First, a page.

ELK GROVE UNIFIED SCHOOL DISTRICT et al. v. NEWDOW et al., 542 U.S. ---Subscribe to Cases that cite 02-1624
ELK GROVE UNIFIED SCHOOL DISTRICT et al. v. NEWDOW et al.
CERTIORARI TO THE UNITED STATES COURT OF APPEALS FOR THE NINTH CIRCUIT
No. 02-1624. Argued March 24, 2004--Decided June 14, 2004
Petitioner school district requires each elementary school class to recite daily the Pledge of Allegiance. Respondent Newdow's daughter participates in this exercise. Newdow, an atheist, filed suit alleging that, because the Pledge contains the words "under God," it constitutes religious indoctrination of his child in violation of the Establishment and Free Exercise Clauses. He also alleged that he had standing to sue on his own behalf and on behalf of his daughter as "next friend." The Magistrate Judge concluded that the Pledge is constitutional, and the District Court agreed and dismissed the complaint. The Ninth Circuit reversed, holding that Newdow has standing as a parent to challenge a practice that interferes with his right to direct his daughter's religious education, and that the school district's policy violates the Establishment Clause. Sandra Banning, the child's mother, then filed a motion to intervene or dismiss, declaring, inter alia, that she had exclusive legal custody under a state-court order and that, as her daughter's sole legal custodian, she felt it was not in the child's interest to be a party to Newdow's suit. Concluding that Banning's sole legal custody did not deprive Newdow, as a noncustodial parent, of Article III standing to object to unconstitutional government action affecting his child, the Ninth Circuit held that, under California law, Newdow retains the right to expose his child to his particular religious views even if they contradict her mother's, as well as the right to seek redress for an alleged injury to his own parental interests.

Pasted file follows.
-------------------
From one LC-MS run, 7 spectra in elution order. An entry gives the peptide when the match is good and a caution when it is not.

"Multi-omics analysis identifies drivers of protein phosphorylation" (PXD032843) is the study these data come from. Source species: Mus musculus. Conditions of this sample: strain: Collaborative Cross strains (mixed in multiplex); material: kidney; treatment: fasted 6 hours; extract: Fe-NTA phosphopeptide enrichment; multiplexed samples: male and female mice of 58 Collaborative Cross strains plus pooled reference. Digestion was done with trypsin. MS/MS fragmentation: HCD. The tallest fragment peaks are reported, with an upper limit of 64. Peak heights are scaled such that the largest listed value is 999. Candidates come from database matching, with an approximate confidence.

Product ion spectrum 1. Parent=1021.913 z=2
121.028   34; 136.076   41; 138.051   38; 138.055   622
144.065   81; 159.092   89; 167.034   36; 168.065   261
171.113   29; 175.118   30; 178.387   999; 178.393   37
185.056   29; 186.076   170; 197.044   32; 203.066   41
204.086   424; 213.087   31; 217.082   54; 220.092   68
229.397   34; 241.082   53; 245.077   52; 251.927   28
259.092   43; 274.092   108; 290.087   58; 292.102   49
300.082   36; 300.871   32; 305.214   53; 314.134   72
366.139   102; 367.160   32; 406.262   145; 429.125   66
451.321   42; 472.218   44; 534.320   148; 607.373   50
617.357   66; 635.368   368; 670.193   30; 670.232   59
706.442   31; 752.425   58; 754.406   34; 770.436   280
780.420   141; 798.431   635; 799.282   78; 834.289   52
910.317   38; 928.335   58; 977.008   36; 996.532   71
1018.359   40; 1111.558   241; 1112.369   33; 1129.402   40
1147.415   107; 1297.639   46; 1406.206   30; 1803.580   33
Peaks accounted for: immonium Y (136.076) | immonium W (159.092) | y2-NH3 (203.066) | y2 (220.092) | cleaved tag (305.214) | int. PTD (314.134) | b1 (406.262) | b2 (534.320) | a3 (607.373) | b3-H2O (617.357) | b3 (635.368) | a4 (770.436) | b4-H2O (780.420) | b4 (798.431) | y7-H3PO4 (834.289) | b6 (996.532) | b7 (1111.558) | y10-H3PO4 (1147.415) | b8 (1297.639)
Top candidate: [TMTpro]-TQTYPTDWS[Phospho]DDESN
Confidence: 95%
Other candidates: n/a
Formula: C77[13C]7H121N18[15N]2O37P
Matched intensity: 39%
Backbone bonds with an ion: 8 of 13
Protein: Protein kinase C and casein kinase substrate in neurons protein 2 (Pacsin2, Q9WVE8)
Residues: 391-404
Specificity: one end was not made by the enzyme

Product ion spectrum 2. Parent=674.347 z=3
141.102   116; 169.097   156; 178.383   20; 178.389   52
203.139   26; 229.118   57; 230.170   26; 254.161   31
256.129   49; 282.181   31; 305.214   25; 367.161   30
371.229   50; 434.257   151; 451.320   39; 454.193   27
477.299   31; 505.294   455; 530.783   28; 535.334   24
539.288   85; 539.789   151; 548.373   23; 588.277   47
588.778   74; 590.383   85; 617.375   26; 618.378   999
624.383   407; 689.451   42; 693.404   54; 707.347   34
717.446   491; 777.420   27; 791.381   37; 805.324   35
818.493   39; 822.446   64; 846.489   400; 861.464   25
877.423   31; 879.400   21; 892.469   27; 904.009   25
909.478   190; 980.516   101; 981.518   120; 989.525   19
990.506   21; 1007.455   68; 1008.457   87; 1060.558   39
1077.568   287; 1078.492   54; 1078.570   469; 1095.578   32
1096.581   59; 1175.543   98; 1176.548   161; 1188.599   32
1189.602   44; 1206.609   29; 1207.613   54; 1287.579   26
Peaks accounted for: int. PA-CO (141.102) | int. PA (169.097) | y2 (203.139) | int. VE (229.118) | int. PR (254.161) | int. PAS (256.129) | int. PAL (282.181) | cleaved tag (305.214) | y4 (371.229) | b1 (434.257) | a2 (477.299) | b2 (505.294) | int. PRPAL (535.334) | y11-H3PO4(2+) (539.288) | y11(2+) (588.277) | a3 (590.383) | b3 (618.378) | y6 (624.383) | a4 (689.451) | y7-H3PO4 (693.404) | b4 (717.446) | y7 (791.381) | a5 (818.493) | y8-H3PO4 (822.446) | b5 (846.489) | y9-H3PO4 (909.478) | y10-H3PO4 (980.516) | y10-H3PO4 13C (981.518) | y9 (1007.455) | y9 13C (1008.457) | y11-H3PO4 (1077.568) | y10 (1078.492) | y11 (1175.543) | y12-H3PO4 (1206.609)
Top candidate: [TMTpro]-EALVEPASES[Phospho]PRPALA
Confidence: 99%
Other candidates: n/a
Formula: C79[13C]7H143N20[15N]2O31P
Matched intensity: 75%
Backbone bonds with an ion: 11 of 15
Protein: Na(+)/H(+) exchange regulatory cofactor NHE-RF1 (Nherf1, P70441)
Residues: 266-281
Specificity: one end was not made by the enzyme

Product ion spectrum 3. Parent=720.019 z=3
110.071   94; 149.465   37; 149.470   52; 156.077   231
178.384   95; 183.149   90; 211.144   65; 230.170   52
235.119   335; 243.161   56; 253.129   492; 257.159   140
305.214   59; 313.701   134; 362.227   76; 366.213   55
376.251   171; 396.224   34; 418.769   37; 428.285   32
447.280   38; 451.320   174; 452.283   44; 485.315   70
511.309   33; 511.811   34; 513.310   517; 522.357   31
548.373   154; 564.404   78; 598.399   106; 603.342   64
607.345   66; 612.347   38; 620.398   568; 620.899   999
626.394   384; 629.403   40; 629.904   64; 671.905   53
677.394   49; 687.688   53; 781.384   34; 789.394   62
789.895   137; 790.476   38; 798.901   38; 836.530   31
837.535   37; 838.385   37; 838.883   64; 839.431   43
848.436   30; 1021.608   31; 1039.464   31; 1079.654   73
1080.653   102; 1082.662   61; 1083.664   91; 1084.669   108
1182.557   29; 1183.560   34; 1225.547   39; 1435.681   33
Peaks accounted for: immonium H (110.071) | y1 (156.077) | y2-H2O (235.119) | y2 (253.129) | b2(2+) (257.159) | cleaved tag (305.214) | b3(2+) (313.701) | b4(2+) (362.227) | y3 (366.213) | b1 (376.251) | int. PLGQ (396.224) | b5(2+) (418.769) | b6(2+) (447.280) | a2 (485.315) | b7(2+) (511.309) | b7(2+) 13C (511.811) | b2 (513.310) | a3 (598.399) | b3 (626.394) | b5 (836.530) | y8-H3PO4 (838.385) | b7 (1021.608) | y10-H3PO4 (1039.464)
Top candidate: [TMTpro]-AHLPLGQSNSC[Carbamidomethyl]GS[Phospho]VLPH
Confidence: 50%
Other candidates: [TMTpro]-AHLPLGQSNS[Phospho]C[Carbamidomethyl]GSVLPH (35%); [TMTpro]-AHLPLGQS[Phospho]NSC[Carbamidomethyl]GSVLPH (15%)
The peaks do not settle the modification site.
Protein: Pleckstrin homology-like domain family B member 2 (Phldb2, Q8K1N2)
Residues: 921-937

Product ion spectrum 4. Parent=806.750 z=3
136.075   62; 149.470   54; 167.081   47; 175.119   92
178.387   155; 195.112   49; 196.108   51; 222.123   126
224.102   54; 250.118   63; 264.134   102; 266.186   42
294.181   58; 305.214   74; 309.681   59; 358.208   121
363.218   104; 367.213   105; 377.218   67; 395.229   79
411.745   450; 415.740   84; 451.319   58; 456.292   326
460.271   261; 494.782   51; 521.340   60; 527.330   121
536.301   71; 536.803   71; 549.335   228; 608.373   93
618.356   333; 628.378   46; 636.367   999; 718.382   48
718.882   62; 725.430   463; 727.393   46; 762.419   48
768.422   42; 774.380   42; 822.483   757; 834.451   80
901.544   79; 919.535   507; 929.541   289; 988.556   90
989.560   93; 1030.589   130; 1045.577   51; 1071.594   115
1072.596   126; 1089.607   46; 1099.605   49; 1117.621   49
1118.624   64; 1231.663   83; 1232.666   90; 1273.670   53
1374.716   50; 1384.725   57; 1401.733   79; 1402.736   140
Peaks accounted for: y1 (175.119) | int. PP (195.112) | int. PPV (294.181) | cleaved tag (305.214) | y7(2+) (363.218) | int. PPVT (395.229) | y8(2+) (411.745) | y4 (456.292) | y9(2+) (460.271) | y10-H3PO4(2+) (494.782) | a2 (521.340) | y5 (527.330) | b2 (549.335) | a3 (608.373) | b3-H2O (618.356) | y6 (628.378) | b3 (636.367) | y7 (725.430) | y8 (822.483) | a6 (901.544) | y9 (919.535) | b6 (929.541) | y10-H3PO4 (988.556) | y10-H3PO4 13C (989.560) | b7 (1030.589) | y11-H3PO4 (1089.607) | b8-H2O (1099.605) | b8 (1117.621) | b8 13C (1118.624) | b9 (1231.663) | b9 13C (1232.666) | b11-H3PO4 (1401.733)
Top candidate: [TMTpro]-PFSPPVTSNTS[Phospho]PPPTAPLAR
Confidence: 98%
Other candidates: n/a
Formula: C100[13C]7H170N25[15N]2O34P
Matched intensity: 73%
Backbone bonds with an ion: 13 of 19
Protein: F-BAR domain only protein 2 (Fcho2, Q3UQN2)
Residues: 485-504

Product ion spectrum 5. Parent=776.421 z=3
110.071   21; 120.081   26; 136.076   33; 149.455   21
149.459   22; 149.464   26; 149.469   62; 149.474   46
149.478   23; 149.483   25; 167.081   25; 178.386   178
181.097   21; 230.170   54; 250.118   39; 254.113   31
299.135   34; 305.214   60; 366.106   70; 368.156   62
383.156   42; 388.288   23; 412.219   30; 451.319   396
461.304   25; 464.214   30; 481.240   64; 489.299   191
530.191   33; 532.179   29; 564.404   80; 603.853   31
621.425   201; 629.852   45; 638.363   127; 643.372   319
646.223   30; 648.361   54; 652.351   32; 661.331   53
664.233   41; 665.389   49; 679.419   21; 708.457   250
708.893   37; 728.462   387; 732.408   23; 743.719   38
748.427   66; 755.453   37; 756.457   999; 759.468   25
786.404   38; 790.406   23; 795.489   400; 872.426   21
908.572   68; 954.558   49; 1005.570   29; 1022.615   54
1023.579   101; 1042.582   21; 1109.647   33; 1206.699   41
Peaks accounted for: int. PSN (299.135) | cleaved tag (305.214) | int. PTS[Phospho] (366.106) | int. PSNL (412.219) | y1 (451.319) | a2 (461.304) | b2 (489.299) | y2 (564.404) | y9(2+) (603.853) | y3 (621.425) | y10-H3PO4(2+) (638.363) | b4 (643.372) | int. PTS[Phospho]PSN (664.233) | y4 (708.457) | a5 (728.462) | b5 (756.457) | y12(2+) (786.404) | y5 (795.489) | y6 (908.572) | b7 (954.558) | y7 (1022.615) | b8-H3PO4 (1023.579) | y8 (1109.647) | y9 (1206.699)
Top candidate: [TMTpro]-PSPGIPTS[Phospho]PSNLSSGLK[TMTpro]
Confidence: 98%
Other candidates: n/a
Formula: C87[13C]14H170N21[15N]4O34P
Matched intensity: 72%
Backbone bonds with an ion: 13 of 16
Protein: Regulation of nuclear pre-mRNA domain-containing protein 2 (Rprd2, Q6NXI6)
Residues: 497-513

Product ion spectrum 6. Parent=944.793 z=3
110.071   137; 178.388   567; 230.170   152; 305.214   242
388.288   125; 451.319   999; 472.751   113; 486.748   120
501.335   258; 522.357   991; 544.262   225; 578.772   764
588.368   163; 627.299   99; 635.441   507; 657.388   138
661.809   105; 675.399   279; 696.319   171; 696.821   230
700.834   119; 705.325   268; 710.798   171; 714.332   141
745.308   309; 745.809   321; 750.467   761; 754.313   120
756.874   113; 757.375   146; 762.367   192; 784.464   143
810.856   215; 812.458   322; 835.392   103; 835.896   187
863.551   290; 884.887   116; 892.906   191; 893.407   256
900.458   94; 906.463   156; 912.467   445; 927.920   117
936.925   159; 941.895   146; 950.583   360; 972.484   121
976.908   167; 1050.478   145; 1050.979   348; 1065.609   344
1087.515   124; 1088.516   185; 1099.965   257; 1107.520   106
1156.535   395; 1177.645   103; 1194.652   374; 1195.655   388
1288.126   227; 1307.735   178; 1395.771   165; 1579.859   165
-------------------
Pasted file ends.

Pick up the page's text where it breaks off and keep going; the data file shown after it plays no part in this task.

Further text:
Held: Because California law deprives Newdow of the right to sue as next friend, he lacks prudential standing to challenge the school district's policy in federal court. The standing requirement derives from the constitutional and prudential limits to the powers of an unelected, unrepresentative judiciary. E.g., Allen v. Wright, 468 U. S. 737, 750. The Court's prudential standing jurisprudence encompasses, inter alia, "the general prohibition on a litigant's raising another person's legal rights," e.g., id., at 751, and the Court generally declines to intervene in domestic relations, a traditional subject of state law, e.g., In re Burrus, 136 U. S. 586, 593-594. The extent of the standing problem raised by the domestic relations issues in this case was not apparent until Banning filed her motion to intervene or dismiss, declaring that the family court order gave her "sole legal custody" and authorized her to "exercise legal control " over her daughter. Newdow's argument that he nevertheless retains an unrestricted right to inculcate in his daughter his beliefs fails because his rights cannot be viewed in isolation. This case also concerns Banning's rights under the custody orders and, most important, their daughter's interests upon finding herself at the center of a highly public debate. Newdow's standing derives entirely from his relationship with his daughter, but he lacks the right to litigate as her next friend. Their interests are not parallel and, indeed, are potentially in conflict. Newdow's parental status is defined by state law, and this Court customarily defers to the state-law interpretations of the regional federal court, see Bishop v. Wood, 426 U. S. 341, 346-347. Here, the Ninth Circuit relied on intermediate state appellate cases recognizing the right of each parent, whether custodial or noncustodial, to impart to the child his or her religious perspective. Nothing that either Banning or the school board has done, however, impairs Newdow's right to instruct his daughter in his religious views. Instead, he requests the more ambitious relief of forestalling his daughter's exposure to religious ideas endorsed by her mother, who wields a form of veto power, and to use his parental status to challenge the influences to which his daughter may be exposed in school when he and Banning disagree. The California cases simply do not stand for the proposition that Newdow has a right to reach outside the private parent-child sphere to dictate to others what they may and may not say to his child respecting religion. A next friend surely could exercise such a right, but the family court's order has deprived Newdow of that status. Pp. 7-14.